Christmas Cooking History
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Parents, looking to do something fun and creative with your kids during the holidays? Enroll them now for Kids Christmas Cooking Camps with The Cookery Project. Camps will be held Dec. 20, through 28, 2022, from 9 a.m. to noon at Wilmer Hall. They will be cooking all things Christmas. Cost is $40 and it is geared to ages six and up. To learn more or to reserve a time visit -online?category=cb532cfb-27d0-4856-a90f-b40ad8ff25e3
On 25 December, lots of families across the UK will tuck into a Christmas dinner. Everyone has their favourite part that they just can't go without, whether it's the roast potatoes, Yorkshire puddings or some delicious gravy. But travel back 100 years into the past, and would a Christmas dinner look the same? What about 500 years, or 4,500 years? Well wonder no more! We've explored festive feasts through history, from prehistoric midwinter feasts, to Tudor banquets fit for Henry VIII and a more modern dinner in the 1930s that you might even recognise.
This report examines causes and circumstances of home cooking fires that were reported to local fire departments in the U.S. Additional details are provided about fires involving range or cooktops. Cooking-related burns, including cooking scalds and burns caused by contact with hot cooking equipment, are also discussed.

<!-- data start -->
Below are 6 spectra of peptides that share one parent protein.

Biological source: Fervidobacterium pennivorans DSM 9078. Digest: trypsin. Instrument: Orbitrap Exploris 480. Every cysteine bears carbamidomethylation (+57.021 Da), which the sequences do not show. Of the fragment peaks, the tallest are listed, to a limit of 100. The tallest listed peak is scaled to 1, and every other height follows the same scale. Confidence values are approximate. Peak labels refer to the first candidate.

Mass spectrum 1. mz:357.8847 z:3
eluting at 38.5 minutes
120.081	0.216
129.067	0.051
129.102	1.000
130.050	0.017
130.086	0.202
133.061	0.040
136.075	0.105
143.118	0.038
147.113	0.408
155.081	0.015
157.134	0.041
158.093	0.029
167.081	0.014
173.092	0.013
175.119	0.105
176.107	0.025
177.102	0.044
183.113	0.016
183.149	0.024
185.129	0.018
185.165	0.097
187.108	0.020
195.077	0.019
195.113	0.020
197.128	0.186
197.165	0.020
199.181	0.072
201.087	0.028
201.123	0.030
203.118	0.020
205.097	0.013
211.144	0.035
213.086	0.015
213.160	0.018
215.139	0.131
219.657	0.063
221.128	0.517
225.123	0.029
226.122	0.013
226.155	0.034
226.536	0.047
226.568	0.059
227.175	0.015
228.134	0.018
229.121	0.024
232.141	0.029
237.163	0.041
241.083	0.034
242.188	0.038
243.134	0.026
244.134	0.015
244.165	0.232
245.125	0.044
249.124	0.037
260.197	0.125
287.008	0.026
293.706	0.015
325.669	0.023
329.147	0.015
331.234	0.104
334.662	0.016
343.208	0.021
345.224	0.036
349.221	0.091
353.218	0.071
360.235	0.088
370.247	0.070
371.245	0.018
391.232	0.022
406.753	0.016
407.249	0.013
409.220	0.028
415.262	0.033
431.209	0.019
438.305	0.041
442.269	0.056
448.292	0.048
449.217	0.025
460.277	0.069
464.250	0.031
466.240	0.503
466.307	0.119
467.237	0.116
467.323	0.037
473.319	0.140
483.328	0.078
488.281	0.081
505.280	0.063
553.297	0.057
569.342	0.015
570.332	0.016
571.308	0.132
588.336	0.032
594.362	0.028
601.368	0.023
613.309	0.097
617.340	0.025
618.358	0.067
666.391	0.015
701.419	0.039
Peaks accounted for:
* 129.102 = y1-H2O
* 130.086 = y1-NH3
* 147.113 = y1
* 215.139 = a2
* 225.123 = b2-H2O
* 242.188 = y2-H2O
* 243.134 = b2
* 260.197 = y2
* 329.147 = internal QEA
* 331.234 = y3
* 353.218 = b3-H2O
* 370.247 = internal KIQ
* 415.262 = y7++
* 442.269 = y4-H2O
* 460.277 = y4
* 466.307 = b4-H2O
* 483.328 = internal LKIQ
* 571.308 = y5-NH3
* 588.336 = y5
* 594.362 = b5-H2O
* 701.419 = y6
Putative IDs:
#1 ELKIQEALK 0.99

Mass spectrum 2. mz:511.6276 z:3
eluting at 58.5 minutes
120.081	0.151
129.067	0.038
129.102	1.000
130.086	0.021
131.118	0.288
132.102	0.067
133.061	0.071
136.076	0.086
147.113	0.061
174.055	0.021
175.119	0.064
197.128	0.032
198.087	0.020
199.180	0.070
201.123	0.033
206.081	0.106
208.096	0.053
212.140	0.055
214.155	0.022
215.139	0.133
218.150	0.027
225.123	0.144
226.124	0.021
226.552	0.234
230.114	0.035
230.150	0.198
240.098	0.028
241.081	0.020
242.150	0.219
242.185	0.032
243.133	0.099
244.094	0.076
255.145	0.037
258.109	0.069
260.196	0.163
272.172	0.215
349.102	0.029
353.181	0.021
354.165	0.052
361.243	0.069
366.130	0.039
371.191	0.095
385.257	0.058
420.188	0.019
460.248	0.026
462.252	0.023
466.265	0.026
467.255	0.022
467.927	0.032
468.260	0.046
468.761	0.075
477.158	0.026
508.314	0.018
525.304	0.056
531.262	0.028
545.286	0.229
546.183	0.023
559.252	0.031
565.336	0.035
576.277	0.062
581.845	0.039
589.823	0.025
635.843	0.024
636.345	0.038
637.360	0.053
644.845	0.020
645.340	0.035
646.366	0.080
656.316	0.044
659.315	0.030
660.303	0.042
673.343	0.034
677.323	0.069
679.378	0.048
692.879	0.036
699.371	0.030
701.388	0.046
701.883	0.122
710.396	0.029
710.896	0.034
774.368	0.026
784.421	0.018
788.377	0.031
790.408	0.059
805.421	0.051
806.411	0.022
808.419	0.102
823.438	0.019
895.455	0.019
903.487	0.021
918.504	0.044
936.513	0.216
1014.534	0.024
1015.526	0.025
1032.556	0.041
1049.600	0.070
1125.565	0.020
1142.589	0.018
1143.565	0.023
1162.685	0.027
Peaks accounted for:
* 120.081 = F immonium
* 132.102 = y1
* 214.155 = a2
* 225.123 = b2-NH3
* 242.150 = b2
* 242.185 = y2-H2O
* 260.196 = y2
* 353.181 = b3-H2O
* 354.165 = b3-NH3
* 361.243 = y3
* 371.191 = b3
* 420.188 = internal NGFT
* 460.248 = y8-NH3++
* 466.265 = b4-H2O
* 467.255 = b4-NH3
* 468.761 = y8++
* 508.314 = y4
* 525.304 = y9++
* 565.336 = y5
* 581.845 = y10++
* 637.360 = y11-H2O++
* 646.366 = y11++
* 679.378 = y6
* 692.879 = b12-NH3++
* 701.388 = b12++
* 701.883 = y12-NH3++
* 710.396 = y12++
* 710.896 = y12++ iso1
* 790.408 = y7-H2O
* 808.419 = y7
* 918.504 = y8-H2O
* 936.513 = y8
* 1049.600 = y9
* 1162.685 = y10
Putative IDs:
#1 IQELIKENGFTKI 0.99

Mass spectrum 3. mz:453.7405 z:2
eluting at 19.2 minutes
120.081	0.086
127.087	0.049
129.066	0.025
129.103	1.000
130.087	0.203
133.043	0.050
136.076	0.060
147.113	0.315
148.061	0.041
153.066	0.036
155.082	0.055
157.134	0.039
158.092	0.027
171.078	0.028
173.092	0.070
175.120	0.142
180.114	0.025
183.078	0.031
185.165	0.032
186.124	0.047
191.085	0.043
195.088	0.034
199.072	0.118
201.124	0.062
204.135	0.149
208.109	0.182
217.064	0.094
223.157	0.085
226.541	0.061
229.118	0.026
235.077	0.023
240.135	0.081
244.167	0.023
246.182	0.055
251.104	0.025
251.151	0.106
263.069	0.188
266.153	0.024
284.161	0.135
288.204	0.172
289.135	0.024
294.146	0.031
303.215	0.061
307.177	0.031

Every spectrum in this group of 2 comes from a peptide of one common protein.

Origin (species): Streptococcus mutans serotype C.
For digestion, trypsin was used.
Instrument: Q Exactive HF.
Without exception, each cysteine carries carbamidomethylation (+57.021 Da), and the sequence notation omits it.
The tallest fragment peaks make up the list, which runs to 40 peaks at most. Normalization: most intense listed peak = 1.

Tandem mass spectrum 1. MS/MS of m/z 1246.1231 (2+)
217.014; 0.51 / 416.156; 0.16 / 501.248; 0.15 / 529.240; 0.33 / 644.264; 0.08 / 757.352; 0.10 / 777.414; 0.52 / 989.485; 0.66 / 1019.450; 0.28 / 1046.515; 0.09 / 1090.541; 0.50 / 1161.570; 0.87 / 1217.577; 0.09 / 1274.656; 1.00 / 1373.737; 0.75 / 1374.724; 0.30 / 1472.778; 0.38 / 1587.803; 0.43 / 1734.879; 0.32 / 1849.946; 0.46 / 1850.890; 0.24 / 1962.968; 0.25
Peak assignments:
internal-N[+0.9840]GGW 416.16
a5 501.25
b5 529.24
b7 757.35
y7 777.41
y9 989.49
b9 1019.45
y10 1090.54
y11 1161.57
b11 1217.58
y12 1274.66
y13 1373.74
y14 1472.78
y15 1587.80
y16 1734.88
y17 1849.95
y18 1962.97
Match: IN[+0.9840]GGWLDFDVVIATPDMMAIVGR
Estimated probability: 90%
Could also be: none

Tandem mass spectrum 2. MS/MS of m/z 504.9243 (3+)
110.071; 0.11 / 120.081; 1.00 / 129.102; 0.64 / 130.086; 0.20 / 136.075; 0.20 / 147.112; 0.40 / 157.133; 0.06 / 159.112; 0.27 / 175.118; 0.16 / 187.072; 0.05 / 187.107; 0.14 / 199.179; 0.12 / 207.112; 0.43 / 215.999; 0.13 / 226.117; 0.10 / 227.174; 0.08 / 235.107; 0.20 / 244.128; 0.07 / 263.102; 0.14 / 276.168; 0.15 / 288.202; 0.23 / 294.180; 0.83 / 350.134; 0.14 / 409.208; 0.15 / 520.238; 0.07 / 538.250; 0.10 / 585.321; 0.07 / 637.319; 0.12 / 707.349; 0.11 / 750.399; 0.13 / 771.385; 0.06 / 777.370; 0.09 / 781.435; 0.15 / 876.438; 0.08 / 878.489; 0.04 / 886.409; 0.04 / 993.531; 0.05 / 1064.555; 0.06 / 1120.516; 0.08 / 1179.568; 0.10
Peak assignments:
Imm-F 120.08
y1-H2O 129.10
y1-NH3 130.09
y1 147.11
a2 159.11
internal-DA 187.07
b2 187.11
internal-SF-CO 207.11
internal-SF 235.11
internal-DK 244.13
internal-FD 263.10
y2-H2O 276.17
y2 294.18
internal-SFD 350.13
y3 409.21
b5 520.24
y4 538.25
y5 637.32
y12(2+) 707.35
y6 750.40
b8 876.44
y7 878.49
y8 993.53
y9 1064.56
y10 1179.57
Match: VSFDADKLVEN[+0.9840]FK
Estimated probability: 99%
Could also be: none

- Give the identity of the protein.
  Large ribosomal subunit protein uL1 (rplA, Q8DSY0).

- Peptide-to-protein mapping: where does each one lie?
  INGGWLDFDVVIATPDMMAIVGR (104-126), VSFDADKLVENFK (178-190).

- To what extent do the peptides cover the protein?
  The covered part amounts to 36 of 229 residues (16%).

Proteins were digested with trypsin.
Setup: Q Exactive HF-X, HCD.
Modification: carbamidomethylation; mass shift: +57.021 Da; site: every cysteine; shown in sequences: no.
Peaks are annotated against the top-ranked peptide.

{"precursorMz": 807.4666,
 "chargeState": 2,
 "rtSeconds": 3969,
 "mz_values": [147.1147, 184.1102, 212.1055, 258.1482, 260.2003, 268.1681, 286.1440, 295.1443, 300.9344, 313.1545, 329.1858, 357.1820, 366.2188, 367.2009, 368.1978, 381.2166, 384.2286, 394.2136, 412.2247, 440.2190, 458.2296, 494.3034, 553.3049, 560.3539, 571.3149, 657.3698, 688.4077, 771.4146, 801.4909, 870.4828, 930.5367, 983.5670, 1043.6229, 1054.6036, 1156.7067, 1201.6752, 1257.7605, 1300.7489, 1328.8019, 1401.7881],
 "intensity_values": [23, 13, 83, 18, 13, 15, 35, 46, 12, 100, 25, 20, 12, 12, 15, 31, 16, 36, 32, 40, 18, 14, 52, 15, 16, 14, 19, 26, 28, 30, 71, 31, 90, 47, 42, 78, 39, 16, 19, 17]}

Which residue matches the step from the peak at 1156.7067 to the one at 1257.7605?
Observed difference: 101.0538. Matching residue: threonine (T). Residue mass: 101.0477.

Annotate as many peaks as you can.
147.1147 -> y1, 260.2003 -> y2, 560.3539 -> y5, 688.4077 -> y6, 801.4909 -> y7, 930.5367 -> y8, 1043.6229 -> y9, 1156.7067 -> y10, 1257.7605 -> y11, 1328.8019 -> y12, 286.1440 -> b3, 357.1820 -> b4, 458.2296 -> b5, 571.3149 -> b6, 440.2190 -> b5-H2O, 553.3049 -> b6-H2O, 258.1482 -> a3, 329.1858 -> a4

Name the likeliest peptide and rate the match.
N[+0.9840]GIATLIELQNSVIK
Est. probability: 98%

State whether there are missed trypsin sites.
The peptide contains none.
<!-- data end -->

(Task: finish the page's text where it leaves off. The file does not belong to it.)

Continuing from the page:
OCCASIONALLY a cookbook appears on the best-seller list, usually because it contains something more than good recipes: eloquent writing on food history, or details about special cultures or lifestyles. This year, a number of cookbooks make for good reading as well as good cooking. Here's a sampling of the best of the new books.
The Short-Cut Cook, by Jacques Pepin (William Morrow & Co., $19.95). One of the world's foremost cooking teachers, Mr. Pepin has filled his newest book with time and labor-saving techniques that will simplify and improve every dish. His book tells how to make wonderful French bread, homemade fresh ravioli, a special lobster dish - all in very little time. Pepin shows preparation techniques, and equipment and supplies that will save time and energy for busy people with gourmet appetites.
From scientific experiments, some conducted in his own kitchen, he answers questions such as why searing meat before cooking does not seal in the juices; why some fruits turn brown; what makes milk burn easily; what makes popcorn pop; and why onions make us cry.
Mr. Weaver is a pioneer in American food history, and he stresses the importance of people caring for one another through food. He explains why there are no plums in plum pudding, the evolution of the cookie cutter, and the origin of doughnuts as a Christmas treat in Maine.
We Called It Macaroni, by Nancy Verde Barr (Alfred A. Knopf, $21.95). ``We called it macaroni when I was growing up,'' Mrs. Barr says. ``I learned Italian cooking when I was a child from my grandmother and she always used the word `macaroni' for pasta.''
The Fannie Farmer Cookbook, by Marion Cunningham (Alfred A. Knopf, $24.95). This revised edition for the '90s adds three new chapters: outdoor cooking, unusual vegetarian dishes, and microwave cooking. This is one of the first cookbooks to tell plainly what the microwave oven does best and worst. (Most fruits and vegetables, fish, even candy fare well - anything that requires steam and moist heat. Beans, rice, and pasta take too long, and the flavors in sauces don't blend very well in a microwave.) 2b1af7f3a8